Omega XL claims to be specially formulated to relieve joint pain, and also claims that it can promote heart health, brain health etc. Whilst Omega 3 fatty acids do play a part in all of these, so technically the claims are true, their "special" formulation is in fact nothing special.The worst part is that most studies show 1100mg of Omega oil is what is required to improve joint pain relief, and Omega XL only 300mg, and some vitamin e which has negligible benefits unless you're deficient, and not many people are. So, are it's claims true? Yes, but not in the way that they frame them.
Omega XL reviews by verified customers are a bit of a mixed bag, there's a lot of people saying that it did nothing to help ease their joint pain and there's a few that say they noticed an improvement. In general though the gist seems to be that there was no difference in using Omega XL when compared to a store brand for a fraction of the cost.
The most asked questions we found researching reviews of omega xl
Omega XL is not required to have FDA approval as all the ingredients it contains have been deemed fit for human consumption.
Omega oils have been demonstrated to be beneficial for arthritis pain relief, however, the dosage is much higher than the recommended dosage in Omega XL, as such we wouldn't say it is designed for arthritis. You would have to take 4 omega xl pills a day which would be very expensive.
Omega oil itself shouldn't really have any side effects, aside from the odd one or two customers Omega xl reviews mentioning "fishy burps" which isn't something that's too uncommon with fish oil extract in general there shouldn't be anything serious. Taking too much fish oil supplements can obviously have negative side effects. But, in general the worst thing should be an upset stomach if for some reason you're intolerant. The only thing we should mention is that people with blood conditions should be aware of omega 3's blood thinning effect and see a physician before taking omega xl.
Omega XL ingredients contain, omega 3 fatty acids and some vitamin e. That's your lot. Doesn't really sound like it's worth $40, so let's break it down a little further. Its still not going to be worth $40, but we'll try and do our best to say something nice about Omega XL.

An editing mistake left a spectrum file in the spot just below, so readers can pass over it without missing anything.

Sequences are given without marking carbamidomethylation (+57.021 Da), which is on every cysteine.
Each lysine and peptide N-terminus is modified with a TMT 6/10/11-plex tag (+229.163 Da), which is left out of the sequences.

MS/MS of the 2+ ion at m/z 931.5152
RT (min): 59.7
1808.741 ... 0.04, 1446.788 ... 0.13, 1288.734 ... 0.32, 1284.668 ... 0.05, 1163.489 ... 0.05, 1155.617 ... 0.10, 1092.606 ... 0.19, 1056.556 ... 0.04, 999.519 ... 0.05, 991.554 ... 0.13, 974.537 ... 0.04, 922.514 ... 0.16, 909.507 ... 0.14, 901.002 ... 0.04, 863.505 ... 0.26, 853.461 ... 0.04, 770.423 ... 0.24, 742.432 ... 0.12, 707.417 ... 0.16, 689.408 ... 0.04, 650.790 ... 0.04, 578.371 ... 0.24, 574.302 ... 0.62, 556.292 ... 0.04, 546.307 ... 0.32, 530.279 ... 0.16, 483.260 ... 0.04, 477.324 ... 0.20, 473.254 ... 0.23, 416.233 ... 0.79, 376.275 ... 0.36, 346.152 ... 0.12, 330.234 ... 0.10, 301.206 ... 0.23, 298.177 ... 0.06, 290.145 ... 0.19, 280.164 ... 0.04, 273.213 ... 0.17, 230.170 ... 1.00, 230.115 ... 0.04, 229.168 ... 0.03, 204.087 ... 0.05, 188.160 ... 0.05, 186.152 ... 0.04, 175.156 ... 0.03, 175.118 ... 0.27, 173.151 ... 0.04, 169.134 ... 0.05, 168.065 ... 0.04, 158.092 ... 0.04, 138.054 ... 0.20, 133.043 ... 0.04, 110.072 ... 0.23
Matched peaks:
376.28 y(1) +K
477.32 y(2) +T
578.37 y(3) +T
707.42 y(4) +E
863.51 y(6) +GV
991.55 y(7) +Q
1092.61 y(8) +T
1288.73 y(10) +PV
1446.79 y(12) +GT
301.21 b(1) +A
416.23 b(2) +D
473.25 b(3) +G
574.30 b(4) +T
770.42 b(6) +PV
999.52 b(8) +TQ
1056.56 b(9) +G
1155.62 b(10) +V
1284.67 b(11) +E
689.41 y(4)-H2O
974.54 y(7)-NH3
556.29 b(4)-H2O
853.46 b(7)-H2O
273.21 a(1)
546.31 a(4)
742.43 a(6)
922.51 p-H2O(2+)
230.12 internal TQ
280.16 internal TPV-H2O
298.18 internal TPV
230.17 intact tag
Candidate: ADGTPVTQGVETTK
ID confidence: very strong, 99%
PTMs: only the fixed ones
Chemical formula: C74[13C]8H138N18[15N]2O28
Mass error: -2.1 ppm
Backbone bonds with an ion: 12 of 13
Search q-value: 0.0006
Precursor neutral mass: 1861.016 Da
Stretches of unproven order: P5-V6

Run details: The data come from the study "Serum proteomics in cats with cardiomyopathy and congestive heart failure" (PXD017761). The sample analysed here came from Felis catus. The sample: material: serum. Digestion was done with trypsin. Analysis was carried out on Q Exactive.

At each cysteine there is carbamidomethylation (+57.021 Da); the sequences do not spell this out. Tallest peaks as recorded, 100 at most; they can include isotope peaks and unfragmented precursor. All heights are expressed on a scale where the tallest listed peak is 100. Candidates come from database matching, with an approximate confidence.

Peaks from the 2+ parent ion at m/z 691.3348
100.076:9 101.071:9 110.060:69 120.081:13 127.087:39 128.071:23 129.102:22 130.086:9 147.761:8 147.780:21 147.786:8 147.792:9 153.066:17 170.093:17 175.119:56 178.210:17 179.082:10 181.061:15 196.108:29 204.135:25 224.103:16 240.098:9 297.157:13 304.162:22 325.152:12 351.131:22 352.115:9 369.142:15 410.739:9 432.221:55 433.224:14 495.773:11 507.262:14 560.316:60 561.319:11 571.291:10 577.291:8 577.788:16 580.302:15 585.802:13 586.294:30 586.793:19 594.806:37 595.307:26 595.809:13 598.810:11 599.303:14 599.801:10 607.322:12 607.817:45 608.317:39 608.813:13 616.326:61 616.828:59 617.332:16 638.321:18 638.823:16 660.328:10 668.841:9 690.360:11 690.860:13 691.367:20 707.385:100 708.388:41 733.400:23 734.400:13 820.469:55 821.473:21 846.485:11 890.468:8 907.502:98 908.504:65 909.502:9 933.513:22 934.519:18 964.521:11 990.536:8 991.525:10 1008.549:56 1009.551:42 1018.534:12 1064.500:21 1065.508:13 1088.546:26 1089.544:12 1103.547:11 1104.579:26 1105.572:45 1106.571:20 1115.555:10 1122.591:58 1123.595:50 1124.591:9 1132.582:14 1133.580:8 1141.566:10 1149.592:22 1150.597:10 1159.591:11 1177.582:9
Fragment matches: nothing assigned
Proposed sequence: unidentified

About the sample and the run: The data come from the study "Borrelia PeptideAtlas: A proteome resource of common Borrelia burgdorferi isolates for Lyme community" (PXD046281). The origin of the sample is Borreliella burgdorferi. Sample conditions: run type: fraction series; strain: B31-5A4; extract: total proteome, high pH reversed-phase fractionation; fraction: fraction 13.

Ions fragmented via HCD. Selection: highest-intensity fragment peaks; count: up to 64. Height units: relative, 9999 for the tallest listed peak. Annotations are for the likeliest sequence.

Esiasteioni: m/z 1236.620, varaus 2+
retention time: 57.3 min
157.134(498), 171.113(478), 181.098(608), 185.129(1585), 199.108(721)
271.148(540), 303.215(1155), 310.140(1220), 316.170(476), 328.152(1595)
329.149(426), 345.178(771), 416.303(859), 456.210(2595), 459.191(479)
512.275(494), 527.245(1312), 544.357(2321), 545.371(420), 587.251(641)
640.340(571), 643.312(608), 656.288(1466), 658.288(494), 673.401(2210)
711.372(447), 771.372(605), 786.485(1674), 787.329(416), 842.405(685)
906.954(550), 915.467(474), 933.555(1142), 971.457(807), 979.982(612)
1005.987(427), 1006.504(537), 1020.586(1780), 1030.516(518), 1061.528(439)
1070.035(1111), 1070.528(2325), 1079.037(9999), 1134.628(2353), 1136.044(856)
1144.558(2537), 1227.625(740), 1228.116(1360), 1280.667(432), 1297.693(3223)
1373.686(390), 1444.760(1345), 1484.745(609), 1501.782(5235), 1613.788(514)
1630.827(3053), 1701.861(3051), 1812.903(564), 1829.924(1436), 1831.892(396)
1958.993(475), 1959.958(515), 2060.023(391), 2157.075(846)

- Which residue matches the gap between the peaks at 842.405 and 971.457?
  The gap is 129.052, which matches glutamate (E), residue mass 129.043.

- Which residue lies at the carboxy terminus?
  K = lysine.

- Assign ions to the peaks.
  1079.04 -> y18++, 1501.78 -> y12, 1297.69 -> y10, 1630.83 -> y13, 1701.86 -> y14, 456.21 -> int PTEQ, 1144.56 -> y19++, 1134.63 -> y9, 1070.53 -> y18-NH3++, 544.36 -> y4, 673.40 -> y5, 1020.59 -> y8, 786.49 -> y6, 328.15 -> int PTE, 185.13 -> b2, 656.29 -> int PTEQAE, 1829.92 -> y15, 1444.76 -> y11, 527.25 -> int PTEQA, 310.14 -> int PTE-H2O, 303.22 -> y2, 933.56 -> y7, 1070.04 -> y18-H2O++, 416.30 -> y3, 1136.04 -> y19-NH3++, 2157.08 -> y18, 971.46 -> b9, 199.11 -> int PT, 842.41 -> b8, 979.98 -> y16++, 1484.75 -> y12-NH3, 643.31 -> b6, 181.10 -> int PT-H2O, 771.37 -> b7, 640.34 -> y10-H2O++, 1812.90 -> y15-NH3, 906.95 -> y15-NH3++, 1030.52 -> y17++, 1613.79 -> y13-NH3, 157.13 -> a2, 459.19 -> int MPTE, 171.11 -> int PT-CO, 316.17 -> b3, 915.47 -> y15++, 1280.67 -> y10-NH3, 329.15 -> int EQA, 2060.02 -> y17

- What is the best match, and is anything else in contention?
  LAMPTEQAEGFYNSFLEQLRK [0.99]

The blend contains 30 fatty acids, mostly comprising of EPA (Eicosapentaenoic Acid) and DHA (Docosahexaenoic Acid) which are the two specific omega 3 acids listed in most joint pain relief studies. It claims to contain 22 times omega 3 acids than are in fish oil, but this is a comparison to taking cod liver oil rather than another omega 3 specific supplement.
Omega XL is very overpriced for what it is, we honestly can't recommend it as an omega oil supplement, and especially not as a supplement to support joint health. The Omega XL supplement is ironically under dosed considering it's name and doesn't have any of the ingredients we'd expect to see in better joint health supplements.
If you're looking to maximize supplements for alleviating joint pain your best option is to get a store brand omega supplement and a supplement blend that's designed to support overall joint health, these usually contain things like resveratrol and turmeric extract, both of which are well documented to aid with joint pain, although these aren't the only ingredients recommended. Typically we recommend Physio Flex Pro for this.
1 - https://www.ncbi.nlm.nih.gov/pmc/articles/PMC7362115/
2 - https://www.ncbi.nlm.nih.gov/pmc/articles/PMC7468918/
3 - https://ods.od.nih.gov/factsheets/Omega3FattyAcids-Consumer/